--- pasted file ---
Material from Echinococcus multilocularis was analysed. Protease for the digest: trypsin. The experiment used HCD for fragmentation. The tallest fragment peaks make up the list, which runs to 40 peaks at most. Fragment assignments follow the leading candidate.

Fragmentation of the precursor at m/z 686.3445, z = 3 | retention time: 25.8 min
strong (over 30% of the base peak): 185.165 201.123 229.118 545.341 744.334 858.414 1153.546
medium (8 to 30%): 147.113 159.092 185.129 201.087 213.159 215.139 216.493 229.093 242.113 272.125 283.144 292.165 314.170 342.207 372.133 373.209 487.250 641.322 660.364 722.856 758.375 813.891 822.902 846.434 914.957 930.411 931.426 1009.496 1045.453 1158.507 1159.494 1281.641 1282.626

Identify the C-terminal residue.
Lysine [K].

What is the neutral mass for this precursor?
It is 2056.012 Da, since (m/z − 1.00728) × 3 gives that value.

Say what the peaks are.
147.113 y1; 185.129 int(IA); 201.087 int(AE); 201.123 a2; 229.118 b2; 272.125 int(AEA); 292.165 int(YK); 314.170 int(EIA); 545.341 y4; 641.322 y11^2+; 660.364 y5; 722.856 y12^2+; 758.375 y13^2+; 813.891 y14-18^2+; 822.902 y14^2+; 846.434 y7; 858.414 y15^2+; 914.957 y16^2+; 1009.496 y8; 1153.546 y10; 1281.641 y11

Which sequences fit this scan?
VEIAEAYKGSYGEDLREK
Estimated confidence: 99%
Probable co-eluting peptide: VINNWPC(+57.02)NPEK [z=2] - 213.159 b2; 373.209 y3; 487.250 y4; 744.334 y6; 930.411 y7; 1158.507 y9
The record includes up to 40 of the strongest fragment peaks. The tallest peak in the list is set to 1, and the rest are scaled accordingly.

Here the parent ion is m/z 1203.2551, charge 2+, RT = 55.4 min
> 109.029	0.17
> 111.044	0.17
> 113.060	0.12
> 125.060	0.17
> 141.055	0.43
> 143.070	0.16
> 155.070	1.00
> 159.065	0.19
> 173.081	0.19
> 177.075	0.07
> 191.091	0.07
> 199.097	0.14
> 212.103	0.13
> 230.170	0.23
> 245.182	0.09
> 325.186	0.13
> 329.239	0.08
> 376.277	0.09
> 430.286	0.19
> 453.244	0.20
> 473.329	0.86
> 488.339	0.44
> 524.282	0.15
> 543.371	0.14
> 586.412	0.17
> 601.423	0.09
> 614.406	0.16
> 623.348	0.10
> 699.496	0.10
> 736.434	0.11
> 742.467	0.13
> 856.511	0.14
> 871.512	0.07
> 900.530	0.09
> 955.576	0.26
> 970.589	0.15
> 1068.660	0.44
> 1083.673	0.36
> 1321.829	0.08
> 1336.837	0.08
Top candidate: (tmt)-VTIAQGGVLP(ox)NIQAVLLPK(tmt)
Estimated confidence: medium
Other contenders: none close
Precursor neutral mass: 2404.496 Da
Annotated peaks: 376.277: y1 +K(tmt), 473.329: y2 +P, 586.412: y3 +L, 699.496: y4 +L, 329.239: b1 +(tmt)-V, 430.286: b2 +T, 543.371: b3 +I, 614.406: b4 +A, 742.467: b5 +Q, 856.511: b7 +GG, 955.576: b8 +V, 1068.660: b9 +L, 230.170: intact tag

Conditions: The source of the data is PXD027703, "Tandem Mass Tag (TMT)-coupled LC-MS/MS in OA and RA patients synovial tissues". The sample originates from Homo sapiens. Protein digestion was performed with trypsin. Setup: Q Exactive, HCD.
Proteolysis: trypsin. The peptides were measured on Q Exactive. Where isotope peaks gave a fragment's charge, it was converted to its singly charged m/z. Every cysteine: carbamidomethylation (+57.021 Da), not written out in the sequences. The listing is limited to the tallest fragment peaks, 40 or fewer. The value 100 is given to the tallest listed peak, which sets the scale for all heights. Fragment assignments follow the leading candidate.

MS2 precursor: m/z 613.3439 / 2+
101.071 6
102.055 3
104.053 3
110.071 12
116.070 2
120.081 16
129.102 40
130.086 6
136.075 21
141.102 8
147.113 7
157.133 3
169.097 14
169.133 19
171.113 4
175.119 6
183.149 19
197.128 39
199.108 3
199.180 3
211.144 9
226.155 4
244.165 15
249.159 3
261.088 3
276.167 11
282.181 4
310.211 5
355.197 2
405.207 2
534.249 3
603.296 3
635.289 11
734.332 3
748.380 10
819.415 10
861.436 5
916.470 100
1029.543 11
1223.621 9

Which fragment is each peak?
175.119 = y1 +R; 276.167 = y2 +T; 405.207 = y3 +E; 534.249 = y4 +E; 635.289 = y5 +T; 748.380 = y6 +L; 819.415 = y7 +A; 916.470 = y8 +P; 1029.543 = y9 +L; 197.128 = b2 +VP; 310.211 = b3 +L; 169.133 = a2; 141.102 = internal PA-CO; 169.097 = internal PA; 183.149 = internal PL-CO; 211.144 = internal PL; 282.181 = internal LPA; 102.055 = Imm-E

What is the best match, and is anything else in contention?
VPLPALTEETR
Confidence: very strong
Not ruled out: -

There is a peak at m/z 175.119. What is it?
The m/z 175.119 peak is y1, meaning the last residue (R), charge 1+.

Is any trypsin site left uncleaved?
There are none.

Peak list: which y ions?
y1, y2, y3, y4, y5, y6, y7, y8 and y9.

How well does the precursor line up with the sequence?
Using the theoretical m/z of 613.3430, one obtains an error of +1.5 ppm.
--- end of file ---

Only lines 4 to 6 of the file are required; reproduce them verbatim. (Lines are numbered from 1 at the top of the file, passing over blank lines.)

medium (8 to 30%): 147.113 159.092 185.129 201.087 213.159 215.139 216.493 229.093 242.113 272.125 283.144 292.165 314.170 342.207 372.133 373.209 487.250 641.322 660.364 722.856 758.375 813.891 822.902 846.434 914.957 930.411 931.426 1009.496 1045.453 1158.507 1159.494 1281.641 1282.626

Identify the C-terminal residue.
Lysine [K].